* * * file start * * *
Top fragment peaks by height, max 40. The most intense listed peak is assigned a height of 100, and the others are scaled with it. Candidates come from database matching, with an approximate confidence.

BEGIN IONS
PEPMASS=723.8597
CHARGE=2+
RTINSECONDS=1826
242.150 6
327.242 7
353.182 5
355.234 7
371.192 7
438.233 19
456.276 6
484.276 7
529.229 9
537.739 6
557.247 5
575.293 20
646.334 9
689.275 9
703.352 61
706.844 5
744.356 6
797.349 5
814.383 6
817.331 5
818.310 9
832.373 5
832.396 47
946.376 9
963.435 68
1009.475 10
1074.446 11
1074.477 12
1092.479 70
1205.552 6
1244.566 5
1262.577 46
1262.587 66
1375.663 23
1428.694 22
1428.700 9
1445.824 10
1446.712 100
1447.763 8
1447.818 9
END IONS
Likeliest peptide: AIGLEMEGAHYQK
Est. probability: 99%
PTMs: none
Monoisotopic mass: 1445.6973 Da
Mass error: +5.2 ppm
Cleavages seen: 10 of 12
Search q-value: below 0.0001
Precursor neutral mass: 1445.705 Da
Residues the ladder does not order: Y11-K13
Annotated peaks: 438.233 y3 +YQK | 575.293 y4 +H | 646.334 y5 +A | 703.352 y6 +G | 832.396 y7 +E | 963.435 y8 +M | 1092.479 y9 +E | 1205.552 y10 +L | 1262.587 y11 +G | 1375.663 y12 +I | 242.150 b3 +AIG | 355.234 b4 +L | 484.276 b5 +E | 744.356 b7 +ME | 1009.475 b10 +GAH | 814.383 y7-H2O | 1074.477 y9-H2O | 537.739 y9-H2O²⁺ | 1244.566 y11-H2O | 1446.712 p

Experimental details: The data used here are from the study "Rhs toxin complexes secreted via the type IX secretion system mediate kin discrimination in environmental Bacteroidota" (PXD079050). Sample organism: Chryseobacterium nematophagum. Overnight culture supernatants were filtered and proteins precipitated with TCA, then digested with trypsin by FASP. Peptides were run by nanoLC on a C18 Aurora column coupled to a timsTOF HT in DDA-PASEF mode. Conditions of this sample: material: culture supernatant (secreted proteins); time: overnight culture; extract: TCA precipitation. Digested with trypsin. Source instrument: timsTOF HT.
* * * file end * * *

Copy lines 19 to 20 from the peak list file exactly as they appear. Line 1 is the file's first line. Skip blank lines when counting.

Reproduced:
689.275 9
703.352 61